Materials matter - three materials for a sustainable future


This month we continue our theme of sustainability and take a look at three more materials on display at Material Lab to inspire your next project.


Plastic is one of the most widely used materials in daily life and has taken a central position in the sustainability debate. Non-recyclable plastics and single-use plastics can take hundreds of years to biodegrade and are permanently harming the environment and living species. With 400 million tonnes generated annually, plastic waste is polluting our oceans and contaminating our food chain, and is seen as one of our greatest challenges facing our generation.

So when it comes to sustainability, plastic alternatives are a must and The Good Plastic Company are ahead of the curve. A mission-driven organisation, The Good Plastics Company takes plastic once considered waste and turns it into beautifully- designed panels for modern, functional and stylish end-products, from furniture to coat hangers and even elaborate art pieces.

Using post-industrial and post-consumer plastic waste, each panel is made from just one type of plastic so they are 100% recyclable as well as being made from 100% recycled material. The core collection is ready to order at any time, in sizes of 1000x1000mm and in standard thicknesses from 10 to 30mm, with thinner and thicker sizes potentially available by special order. Visit their website here.



Wood is considered a versatile and renewable raw material that has seen increasing use in architecture in recent decades. Manufacturing wood products requires the input of very little external energy, over and above the energy from their own by-products. This can help to support a low carbon economy.

With a mission to create ‘More From Wood’, sustainability runs through the heart of our next partner. Founded in 1961, EGGER’s environmental objective is to produce quality products that are fit for purpose, with as little impact as possible on the environment, in terms of waste, pollution and energy usage. 

EGGER takes wood fibre to manufacture the highest quality wood-based materials for furniture and interior design which can be used in kitchens, bathrooms, offices, living rooms, and bedrooms. Operating a closed loop environmental cycle across all 20 of their sites worldwide, they produce worktops, compact laminates, high gloss panels and splashboards. View their portfolio here.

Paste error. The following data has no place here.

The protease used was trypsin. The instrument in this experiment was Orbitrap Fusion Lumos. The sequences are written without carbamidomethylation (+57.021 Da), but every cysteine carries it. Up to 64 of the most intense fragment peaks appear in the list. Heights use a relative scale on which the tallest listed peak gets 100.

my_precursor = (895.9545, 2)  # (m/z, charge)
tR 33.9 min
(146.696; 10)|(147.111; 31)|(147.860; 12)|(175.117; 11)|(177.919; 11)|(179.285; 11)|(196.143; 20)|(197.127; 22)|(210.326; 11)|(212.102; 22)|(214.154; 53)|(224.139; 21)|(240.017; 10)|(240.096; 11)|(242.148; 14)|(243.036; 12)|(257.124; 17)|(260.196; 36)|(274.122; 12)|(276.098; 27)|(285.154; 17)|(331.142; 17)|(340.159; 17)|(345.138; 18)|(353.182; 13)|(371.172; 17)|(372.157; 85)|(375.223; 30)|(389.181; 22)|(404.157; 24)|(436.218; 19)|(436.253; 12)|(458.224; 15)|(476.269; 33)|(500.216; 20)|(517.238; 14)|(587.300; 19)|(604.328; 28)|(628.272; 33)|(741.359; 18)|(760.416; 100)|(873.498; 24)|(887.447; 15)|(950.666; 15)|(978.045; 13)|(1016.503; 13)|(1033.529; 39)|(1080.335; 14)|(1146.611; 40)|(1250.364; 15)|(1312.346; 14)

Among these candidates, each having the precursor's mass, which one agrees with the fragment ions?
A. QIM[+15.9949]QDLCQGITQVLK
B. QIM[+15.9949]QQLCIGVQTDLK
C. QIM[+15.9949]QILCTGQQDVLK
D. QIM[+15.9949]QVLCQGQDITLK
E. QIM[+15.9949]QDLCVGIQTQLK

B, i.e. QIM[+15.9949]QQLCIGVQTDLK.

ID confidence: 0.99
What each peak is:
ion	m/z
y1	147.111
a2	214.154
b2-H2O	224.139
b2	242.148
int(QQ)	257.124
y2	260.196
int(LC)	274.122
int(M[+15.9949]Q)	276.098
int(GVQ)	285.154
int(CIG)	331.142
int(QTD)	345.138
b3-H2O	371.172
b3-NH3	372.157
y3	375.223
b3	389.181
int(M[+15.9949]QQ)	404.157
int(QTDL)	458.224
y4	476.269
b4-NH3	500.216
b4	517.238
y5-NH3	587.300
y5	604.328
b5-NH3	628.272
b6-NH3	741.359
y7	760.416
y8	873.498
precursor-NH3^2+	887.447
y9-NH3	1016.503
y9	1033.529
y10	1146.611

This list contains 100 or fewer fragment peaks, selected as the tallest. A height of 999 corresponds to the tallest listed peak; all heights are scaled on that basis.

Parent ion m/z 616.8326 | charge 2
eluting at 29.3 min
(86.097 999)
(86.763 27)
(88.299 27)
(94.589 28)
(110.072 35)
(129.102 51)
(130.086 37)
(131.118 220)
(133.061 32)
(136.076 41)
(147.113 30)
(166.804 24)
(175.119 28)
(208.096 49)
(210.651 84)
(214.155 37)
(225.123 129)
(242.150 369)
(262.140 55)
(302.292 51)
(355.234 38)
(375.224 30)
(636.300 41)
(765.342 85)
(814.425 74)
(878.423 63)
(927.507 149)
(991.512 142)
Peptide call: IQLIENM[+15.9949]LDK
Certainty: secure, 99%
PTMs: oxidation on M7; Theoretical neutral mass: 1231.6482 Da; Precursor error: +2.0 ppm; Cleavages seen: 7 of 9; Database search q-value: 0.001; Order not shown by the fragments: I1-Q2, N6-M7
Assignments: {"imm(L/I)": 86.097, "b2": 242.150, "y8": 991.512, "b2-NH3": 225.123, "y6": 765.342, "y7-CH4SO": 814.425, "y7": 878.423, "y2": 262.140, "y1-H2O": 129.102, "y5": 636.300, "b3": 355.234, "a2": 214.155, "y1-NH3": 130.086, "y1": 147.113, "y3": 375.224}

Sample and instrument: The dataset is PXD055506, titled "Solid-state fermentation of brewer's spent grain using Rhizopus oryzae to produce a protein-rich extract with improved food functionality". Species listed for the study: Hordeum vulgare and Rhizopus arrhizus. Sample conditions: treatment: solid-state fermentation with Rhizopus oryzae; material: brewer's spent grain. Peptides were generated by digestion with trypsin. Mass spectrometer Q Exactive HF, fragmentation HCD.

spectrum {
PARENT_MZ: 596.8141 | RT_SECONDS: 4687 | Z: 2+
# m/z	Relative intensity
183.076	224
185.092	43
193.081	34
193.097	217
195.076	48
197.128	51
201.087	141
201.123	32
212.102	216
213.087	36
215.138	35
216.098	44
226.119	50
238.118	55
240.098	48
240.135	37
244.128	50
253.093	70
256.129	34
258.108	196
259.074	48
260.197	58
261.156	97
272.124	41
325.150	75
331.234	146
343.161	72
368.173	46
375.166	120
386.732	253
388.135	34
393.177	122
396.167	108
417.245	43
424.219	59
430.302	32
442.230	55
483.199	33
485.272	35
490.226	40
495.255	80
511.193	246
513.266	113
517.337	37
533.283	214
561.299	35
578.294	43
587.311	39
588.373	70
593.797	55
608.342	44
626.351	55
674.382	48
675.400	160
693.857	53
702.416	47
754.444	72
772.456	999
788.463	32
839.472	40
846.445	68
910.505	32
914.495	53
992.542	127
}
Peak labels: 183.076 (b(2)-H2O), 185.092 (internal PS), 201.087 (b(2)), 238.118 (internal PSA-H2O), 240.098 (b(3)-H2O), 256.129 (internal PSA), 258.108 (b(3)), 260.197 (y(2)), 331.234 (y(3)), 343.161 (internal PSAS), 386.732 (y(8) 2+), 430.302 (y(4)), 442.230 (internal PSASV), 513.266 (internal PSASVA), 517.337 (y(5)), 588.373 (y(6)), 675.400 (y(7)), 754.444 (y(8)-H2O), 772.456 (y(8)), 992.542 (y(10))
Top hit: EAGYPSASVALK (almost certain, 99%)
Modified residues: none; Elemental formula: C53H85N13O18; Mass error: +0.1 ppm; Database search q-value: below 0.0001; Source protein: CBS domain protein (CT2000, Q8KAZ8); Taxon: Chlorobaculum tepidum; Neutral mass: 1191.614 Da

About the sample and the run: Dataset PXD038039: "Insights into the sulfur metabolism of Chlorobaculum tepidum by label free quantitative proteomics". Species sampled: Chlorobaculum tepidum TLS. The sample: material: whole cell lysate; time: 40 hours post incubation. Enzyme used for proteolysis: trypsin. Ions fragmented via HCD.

Ceramics & Porcelain 

Lightweight and durable, ceramics and porcelain have long been used across the world for art, slabs and decorative items. Composed of natural clay and other raw ingredients, products made from ceramics and porcelain require little maintenance and do not contain VOC (Volatile Organic Compounds). Due to having a small negative impact on the environment and its resistance to damage and high quantities of wear and tear, porcelain is a great sustainable option to incorporate into designs. But it’s not just the products, manufacturers of ceramic and porcelain tiles can also reduce the environmental impact during the manufacturing process.

As the UK’s only large-scale tile manufacturer, Johnson Tiles has been spearheading sustainable practices for over 20 years. In 2020, the company removed all single use plastic from their packaging, replacing all PP strapping and LDPE plastics used for pallet stabilisation with sustainable alternatives. This is a saving of around 70 tonnes of single-use plastics.

By manufacturing in-market and using locally sourced materials, they have reduced their environmental impact. The company has over 50 eco-friendly ranges, and every tile Johnson Tiles manufacture contains up to 20% recycled content. View their sustainability initiatives here.

Share: Share to LinkedIn